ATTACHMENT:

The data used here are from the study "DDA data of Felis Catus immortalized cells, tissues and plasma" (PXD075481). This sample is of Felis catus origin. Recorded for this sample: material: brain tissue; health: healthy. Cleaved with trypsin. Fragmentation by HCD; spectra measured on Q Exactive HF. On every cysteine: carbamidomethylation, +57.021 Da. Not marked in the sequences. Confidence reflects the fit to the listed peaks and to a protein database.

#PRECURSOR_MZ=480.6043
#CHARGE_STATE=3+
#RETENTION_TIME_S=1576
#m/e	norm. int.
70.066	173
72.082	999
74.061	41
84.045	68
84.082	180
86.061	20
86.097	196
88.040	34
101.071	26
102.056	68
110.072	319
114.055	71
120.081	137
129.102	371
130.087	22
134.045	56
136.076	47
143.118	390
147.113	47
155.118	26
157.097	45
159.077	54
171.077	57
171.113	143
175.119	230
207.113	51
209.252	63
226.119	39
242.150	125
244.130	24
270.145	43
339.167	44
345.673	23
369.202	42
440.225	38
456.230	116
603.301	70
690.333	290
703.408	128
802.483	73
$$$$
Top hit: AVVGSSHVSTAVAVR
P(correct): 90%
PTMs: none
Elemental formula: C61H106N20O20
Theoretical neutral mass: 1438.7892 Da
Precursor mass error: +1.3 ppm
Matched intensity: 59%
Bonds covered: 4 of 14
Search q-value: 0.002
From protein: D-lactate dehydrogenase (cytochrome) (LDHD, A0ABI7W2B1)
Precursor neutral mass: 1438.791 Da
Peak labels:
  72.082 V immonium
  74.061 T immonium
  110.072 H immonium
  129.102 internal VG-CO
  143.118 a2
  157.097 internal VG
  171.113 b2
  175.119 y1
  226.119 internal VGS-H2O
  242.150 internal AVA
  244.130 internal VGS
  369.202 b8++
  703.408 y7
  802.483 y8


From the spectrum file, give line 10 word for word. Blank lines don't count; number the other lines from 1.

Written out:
84.082	180